- Efficiencies over conventional bulbs. For example, a 16 watt LED bulb will provide the same light as a 75 watt Halogen bulb.
- These bulbs last and last – they are rated at 25000 hours of use. Conventional bulbs are usually rated to last around 1000 – 2000 hours, so these can nearly pay for themselves in bulb replacement costs alone!
- Most of them can work with a dimmer and can be had in ‘warm white’ colors to match the light bulbs we now use.
- There is no mercury pollution when disposing LED lamps as opposed to the compact fluorescent.
When buying LED bulbs you should keep the following in mind:
- Replace bulbs with matched LED lamps so that they fit into the fixtures you have. You may need to take in your existing bulbs for correct sizing.
- Don’t try to save energy by using a ‘dim’ bulb. A 5 watt LED bulb may look like the one you are replacing, but its light output won’t match the 60 watt bulb you now use. Follow the guidelines that would tell you to use a 12 watt LED to match the light of your current 60 watt bulb.
- The LED bulbs are rated at a color temperature, usually in degrees KELVIN . A ‘warm white’ bulb is rated near 2700 degrees Kelvin. 4000 degree Kelvin and higher bulbs will have a ‘bluish’ light and are a bit harsh in my opinion.
The energy and cost savings are substantial. If you convert your light bulbs to LED, your electrical bill will go down. LED bulbs are most economical when replacing lights that are on most often. Closets aren’t the place to put these bulbs. I have converted 90% of the bulbs in my house to LED and my bill with Vermont Electric is usually less than $60 per month (I also have a propane stove, dryer, and water heater …) The following is an example of the cost savings of these bulbs over their 25,000 hour life:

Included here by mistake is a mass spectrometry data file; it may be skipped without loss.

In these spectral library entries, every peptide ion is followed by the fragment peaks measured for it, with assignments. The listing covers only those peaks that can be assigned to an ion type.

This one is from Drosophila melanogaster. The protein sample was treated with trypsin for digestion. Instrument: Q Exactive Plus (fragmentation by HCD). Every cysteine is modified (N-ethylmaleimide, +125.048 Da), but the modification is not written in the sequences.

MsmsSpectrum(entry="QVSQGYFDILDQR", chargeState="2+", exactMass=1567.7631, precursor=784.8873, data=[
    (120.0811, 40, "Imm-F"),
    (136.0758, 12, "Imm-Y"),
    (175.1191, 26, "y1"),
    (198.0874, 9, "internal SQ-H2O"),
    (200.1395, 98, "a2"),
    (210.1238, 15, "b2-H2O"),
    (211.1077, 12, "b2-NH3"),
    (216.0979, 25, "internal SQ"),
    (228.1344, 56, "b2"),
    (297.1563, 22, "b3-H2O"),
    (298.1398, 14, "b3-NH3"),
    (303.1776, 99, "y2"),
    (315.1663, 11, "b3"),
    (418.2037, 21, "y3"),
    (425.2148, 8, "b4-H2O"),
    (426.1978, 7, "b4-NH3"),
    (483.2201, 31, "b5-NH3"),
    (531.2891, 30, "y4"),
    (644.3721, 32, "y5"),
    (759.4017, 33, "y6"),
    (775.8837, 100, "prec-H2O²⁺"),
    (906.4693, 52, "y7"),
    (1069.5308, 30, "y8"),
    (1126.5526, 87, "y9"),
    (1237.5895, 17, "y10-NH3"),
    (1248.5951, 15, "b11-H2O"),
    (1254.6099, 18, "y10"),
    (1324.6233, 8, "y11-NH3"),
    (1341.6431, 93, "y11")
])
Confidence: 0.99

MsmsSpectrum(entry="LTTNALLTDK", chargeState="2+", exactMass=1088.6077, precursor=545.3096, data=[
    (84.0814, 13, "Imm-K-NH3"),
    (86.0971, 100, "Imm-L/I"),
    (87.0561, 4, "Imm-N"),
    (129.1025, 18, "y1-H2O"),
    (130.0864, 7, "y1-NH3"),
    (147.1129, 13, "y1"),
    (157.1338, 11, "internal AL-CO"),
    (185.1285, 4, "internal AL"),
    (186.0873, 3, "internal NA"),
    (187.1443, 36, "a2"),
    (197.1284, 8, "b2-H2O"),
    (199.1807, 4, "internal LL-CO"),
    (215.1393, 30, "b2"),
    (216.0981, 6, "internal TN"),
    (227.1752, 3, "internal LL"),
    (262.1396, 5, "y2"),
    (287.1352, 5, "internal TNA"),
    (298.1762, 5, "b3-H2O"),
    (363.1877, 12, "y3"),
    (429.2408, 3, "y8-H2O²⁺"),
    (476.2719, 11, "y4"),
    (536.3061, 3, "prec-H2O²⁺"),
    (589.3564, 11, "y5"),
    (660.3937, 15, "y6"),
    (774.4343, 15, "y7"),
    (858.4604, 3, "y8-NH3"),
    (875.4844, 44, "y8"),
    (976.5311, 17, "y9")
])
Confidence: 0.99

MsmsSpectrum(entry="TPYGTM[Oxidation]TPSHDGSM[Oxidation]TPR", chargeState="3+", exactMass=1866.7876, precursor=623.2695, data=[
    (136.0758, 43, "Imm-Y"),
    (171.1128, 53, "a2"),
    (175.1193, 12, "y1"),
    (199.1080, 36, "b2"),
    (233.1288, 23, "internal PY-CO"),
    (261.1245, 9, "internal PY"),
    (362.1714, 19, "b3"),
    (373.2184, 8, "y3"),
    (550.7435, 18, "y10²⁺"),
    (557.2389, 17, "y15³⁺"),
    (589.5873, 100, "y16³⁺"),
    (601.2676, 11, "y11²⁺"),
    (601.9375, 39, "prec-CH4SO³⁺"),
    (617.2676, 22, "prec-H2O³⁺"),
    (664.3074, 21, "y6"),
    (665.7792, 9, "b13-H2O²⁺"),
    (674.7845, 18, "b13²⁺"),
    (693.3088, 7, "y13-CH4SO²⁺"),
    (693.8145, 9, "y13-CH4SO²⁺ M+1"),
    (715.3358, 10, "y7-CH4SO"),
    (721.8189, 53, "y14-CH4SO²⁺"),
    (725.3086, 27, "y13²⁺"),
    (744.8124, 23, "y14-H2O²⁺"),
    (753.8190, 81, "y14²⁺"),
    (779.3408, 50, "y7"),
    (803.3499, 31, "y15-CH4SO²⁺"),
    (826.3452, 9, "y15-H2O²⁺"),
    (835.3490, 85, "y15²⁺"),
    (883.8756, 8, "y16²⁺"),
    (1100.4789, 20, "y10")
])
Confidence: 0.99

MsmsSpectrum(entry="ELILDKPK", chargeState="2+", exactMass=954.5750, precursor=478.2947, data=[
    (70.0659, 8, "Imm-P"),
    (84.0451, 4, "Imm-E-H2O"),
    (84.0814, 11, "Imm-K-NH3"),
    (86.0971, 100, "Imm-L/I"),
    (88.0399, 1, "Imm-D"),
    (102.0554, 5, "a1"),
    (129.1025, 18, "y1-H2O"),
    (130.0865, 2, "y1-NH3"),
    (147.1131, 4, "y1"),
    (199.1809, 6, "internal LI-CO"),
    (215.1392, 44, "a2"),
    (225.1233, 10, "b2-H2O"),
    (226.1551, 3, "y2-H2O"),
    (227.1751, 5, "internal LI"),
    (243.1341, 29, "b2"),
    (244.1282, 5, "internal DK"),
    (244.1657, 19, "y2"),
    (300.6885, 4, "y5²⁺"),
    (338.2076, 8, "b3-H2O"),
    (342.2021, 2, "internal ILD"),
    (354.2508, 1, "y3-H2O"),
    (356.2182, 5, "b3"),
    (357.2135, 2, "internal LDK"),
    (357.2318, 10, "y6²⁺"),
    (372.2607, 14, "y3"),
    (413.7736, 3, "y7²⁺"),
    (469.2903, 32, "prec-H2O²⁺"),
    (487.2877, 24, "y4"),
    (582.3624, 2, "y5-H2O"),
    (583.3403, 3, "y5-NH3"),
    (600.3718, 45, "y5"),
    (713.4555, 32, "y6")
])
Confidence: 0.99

12 watt LED to replace a 60 watt conventional light bulb.
Savings: 1,200 KiloWatt Hours (kwhr) at a cost of $0.17 per kwhr, Savings = $204
(and this doesn’t include the savings of replacing more than 10 regular bulbs!)
I have recently adopted Vermont Electric’s ‘Variable Rate Schedule’ which charges more for power at the peak times and substantially less for off peak times. If most of my lighting happens in the evenings during the peak hours, the cost of electricity increases to $0.26 per kwhr and can increase to nearly $0.40 per kwhr… This would result in savings of more than $300 to $480 per bulb over its life… Investing $100 in twenty LED bulbs will return from $4080 to nearly $9,600 over the bulbs’ lifetimes, and save 24,000 kilowatt hours of electricity.
So Efficiency Vermont and these local electrical supply houses are offering these bulbs from Phillips, Sylvania, etc at prices starting at $4.99 per bulb. This is a big savings – costs in the local hardware stores are more like $6 to $25 per bulb even for non name-brand bulbs.
Some of the stores where these bulbs are available are:
- NorthEast Electrical, 340 Ave D, Williston
open Mon – Fri, 6:45am – 5:00pm
- Twin State Electric (behind Pet Food Warehouse on Williston road)
open Mon – Fri, 6:00am – 4:00pm
- Walsh Electric, Rt 7, Colchester. (Just north of Costco)
open Mon – Fri, 7:00am – 5:00pm
Most electrical supply houses aren’t open on weekends, but they do generally have early morning hours.